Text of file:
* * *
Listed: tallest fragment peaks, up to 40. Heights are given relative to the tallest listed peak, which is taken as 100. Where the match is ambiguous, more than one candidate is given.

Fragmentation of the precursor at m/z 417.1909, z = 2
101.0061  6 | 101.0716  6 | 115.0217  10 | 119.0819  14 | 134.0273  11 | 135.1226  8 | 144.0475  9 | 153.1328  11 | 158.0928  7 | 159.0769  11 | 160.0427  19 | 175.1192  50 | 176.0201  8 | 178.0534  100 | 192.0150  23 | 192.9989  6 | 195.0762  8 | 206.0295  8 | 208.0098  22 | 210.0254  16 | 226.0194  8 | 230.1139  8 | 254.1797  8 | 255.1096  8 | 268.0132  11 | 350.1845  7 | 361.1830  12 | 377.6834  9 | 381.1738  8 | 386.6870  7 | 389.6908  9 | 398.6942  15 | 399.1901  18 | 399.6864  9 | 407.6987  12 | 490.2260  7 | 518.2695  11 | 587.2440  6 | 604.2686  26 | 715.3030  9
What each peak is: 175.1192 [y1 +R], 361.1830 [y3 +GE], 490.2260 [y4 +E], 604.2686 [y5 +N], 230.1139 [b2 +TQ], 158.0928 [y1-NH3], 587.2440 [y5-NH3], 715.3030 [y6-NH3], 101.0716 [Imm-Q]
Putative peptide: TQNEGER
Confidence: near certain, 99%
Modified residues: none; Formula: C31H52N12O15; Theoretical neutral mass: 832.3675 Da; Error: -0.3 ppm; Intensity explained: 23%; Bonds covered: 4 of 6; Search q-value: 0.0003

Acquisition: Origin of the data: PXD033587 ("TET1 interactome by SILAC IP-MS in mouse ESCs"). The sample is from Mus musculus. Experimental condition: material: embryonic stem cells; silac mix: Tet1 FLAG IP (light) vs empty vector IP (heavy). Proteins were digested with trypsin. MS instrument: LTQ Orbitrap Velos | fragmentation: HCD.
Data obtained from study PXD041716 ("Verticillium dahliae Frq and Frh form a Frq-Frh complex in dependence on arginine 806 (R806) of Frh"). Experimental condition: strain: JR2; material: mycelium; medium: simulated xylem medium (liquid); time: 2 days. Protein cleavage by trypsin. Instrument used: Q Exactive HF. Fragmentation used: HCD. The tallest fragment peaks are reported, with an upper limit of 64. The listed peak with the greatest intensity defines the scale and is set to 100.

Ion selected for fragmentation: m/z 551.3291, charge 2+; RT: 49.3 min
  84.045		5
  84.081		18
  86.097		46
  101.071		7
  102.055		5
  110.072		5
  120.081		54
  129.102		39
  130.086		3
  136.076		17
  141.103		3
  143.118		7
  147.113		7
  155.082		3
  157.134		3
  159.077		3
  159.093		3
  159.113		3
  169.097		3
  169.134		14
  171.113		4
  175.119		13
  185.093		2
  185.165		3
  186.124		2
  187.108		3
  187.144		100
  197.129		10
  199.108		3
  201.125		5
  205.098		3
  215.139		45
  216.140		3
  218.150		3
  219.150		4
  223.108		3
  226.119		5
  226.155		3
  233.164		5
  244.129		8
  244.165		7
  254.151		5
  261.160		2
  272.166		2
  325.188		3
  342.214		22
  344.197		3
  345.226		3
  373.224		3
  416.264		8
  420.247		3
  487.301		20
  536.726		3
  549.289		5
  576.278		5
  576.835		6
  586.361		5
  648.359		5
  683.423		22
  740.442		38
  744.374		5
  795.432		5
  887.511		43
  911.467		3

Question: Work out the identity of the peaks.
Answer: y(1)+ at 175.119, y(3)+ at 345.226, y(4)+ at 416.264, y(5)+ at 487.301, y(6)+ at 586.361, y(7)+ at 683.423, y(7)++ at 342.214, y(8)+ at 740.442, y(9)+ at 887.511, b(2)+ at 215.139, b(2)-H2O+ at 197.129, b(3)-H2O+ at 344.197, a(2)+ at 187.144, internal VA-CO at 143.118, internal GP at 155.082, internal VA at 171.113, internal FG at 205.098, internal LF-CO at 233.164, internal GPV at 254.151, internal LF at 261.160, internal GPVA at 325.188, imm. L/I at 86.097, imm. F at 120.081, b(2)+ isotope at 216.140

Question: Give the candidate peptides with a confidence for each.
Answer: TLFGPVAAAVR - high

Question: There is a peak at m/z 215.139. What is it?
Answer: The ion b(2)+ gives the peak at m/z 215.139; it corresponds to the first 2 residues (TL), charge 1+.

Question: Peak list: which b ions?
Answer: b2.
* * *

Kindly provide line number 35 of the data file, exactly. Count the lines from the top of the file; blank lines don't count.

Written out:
  186.124		2